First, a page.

Flight altitude was ~1,000 km. I could not see the sheen directly. I could only see the change in wave period and amplitude in reflected sunlight. I figured it was a fairly unusual visual phenomenon, only visible under certain conditions. Based on comparisons of known ground landmarks, I estimate I could detect ~1km width, for a distance of ~400km between land masses. The patches covered what I would estimate to be about 65% of my detectable surface.

It's ludicrous to think what I saw only existed for that 1km width. If the patches were spread out in an oval pattern with a maximum width of half it's length, surface coverage would have been ~50,000 sq. km. Using metrics on the thinnest detectable surface sheen (~.2 microns), that works out to about 1.8M liters of *something* on the surface. That's roughly 0.2% of the estimated release of Macondo, or about the capacity of a typical oil tanker.

At first I figured it was just windrows. But windrows don't hold days worth of boat tracks cutting through it. Yes, there were enough boat tracks, especially to and from Deadman's Bay, to determine it was several days worth of tracks. The newest ones were white and frothy; the oldest ones were creating the wider delineations between the patches.

There are lots of reports about an oil slick near the Macondo site dating Aug. 18th, but my observation was Aug. 5th and ~400km east of the Macondo site. Most reports about the sheen closer to Macondo echo BP's assessment of "Not ours," but at least one report of chemical analysis indicates the Aug 2011 sheen is a close match to the Macondo spill. http://blog.al.com/live/2011/08/scientis...

Again, I'll concede that what I saw wasn't Macondo oil, but I will reiterate that only means the Deepwater Horizon disaster isn't the only problem we've had, or have, with oil extraction in the gulf.

Sources (not complete, in no particular order):
http://www.popsci.com/science/article/20...
http://www.upi.com/Business_News/Energy-...
http://www.slate.com/id/2279401/
http://en.wikipedia.org/wiki/Deepwater_H...
http://response.restoration.noaa.gov/boo...

(Report Comment)
Mark Foecking September 15, 2011 | 9:56 a.m.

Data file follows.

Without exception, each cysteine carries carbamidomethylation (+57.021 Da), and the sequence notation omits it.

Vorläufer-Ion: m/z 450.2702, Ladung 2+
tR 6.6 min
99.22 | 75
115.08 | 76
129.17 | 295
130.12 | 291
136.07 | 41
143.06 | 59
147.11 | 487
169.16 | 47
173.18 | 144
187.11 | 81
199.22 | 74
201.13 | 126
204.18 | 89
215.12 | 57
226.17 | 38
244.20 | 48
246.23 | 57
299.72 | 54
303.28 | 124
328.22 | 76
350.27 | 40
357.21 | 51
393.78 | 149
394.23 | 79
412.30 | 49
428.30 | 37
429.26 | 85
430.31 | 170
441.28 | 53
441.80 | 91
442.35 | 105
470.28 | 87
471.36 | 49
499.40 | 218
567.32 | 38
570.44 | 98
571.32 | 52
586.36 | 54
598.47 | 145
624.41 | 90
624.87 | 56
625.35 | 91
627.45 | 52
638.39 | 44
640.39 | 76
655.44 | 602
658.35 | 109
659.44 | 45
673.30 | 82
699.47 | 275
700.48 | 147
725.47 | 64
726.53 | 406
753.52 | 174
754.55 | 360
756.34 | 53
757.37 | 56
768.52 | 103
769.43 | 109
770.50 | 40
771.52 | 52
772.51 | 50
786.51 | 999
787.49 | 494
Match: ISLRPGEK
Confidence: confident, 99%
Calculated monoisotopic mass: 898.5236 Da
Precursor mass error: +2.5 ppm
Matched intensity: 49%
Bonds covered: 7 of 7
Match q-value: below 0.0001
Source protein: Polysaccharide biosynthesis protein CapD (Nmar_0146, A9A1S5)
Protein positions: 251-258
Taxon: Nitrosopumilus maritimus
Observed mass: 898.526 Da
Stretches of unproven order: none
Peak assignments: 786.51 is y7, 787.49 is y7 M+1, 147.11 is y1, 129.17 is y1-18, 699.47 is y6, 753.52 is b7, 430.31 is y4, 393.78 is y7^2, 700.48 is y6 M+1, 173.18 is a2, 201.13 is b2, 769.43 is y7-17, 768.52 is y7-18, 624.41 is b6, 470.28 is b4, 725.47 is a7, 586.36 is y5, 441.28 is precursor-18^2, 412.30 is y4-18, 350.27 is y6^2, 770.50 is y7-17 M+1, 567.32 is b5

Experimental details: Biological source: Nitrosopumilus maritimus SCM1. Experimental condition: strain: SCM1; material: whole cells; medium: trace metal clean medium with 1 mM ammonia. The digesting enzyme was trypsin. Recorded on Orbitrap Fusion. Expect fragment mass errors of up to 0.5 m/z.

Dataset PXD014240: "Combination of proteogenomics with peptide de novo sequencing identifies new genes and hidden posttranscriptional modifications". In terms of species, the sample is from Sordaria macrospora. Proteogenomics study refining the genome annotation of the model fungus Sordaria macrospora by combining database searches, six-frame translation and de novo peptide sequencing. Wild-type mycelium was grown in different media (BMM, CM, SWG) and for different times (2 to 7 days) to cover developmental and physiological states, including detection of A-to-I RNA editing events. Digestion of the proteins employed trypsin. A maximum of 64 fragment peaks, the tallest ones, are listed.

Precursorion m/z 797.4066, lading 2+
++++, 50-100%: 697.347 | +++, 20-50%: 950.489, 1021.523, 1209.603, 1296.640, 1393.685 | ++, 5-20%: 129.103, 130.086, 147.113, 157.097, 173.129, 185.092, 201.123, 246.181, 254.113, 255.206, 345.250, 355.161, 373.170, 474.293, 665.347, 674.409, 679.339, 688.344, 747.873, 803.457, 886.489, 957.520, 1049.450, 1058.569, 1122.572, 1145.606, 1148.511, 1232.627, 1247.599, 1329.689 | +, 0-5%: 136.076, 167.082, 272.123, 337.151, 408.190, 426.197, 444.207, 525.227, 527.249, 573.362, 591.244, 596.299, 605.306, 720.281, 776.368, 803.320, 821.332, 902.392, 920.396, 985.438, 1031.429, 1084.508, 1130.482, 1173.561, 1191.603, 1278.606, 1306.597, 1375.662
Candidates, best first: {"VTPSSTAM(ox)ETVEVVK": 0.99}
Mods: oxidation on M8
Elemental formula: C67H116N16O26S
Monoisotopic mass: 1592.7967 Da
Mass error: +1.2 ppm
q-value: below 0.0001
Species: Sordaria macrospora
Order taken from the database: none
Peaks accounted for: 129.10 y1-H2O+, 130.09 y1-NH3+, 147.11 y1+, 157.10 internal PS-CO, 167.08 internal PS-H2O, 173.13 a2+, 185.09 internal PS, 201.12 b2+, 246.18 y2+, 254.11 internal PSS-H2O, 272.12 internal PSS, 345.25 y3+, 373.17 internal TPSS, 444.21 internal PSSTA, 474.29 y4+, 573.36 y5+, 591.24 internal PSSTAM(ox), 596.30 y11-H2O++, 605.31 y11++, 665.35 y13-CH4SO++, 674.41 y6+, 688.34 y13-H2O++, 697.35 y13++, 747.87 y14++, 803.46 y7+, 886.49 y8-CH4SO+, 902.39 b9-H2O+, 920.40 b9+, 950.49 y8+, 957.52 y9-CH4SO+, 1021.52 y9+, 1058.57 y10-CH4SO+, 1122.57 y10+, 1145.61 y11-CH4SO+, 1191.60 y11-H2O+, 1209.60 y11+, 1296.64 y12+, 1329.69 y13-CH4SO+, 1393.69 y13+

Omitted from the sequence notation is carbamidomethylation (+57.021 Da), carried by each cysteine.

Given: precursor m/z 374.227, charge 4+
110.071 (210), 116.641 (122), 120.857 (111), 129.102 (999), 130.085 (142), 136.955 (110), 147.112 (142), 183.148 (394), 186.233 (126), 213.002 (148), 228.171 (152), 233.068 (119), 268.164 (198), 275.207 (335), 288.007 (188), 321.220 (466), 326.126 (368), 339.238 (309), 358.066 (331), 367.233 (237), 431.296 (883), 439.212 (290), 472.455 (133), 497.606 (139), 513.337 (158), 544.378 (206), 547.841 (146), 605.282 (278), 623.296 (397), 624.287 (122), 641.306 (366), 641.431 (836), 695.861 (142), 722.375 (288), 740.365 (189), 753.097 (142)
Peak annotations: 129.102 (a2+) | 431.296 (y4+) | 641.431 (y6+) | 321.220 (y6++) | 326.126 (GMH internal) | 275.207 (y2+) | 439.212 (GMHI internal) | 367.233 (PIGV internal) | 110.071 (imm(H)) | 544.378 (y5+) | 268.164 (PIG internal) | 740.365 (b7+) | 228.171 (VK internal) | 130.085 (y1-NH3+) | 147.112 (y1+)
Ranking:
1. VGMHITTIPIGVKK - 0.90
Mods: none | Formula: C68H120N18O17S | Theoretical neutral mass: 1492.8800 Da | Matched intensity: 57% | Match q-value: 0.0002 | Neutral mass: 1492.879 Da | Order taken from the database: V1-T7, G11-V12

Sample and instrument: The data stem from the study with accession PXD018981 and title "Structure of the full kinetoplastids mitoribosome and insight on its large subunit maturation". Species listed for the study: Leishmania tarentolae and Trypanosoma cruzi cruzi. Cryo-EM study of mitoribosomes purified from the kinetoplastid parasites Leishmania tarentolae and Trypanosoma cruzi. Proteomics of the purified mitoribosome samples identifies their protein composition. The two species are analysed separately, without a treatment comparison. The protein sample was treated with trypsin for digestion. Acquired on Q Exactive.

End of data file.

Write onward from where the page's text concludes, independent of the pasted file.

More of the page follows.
@Derrick:

I get 10 million liters (about 62,000 barrels), and tried for a bit to nail down a good half life for spilled oil to estimate about what average oil input could maintain that (steady state). There's no one number (it depends on all sorts of factors and can vary by factors of hundreds), but it will be 62,000/(2 * half-life in days)in barrels/day.

Say very roughly that it takes a week for half of the oil spilled to evaporate/sediment/degrade. That's about 4400 bbls/day.

The Gulf produces about 1.5 million bbl/day, and about that much more comes through the Louisiana Offshore Oil Port every day on the average. So out of maybe 3 million bbls/day, spilling 0.15% of it really isn't out of the realm of possibility. Also, natural seeps account for at least some of it.

Just for perspective, there are about 2 quadrillion gallons of water in a cube 50,000 sq km by 500 feet deep. 62,000 barrels is about 2.6 million gallons, so that amount of oil, dispersed in that volume of water (which isn't necessarily a good assumption, but still), is a bit more than one part per billion. 62,000 barrels sounds like a lot of oil, but once the ocean gets through with it, it's pretty inconsequential. The problems are mostly when it doesn't disperse.

I agree with you that Macondo wasn't, and isn't the only problem we have with keeping oil out of the water. The fundamental problem is that we use so much oil, so inefficiently, and can't seem to stop.

DK

(Report Comment)
Paul Allaire September 15, 2011 | 10:08 a.m.

One of these days this won't be a problem anymore. At that time it will be so expensive that nobody will spill it. And at some point, there will be virtually none left to spill.

(Report Comment)
Derrick Fogle September 15, 2011 | 11:45 a.m.

@DK: No argument with your figures. I think I made a conversion mistake to wind up with 1.8M liters somehow. The rest of your numbers match what I was working with.

On the upside, since the Gulf is naturally a very "leaky" place, the ecology is geared to deal with a certain amount of oil. Most reports indicate bacteria was the primary force for digesting Macondo oil. Bacteria populations can swell very quickly to take advantage of more oil, then die back off when it's gone.

After re-reading all the reports about the investigated oil closer to Macondo, I would suspect that what I saw was actually part of the same thing, and that it covered a much, much larger area overall than I was estimating based on my own observations.

Still, even if that's true, it amounts to maybe 1% of the oil that comes from, or through, the Gulf every day. Not out-of-line with reality, at all. The bacteria and other natural forces probably took care of most of it in 2-3 weeks.

The oil-eating bacteria brings up an important point though. Bacteria colonies will expand as fast as they can based on ability to feed on the oil. When the oil goes away, the colony quickly collapses and returns to it's normal, more natural size.

Humans are exhibiting the exact same behavior, on our own scale, with access to oil. One would hope that humans turn out to be smarter than bacteria, but so far, it doesn't look like it.

(Report Comment)
Paul Allaire September 15, 2011 | 12:04 p.m.

Good one, Derrick.

(Report Comment)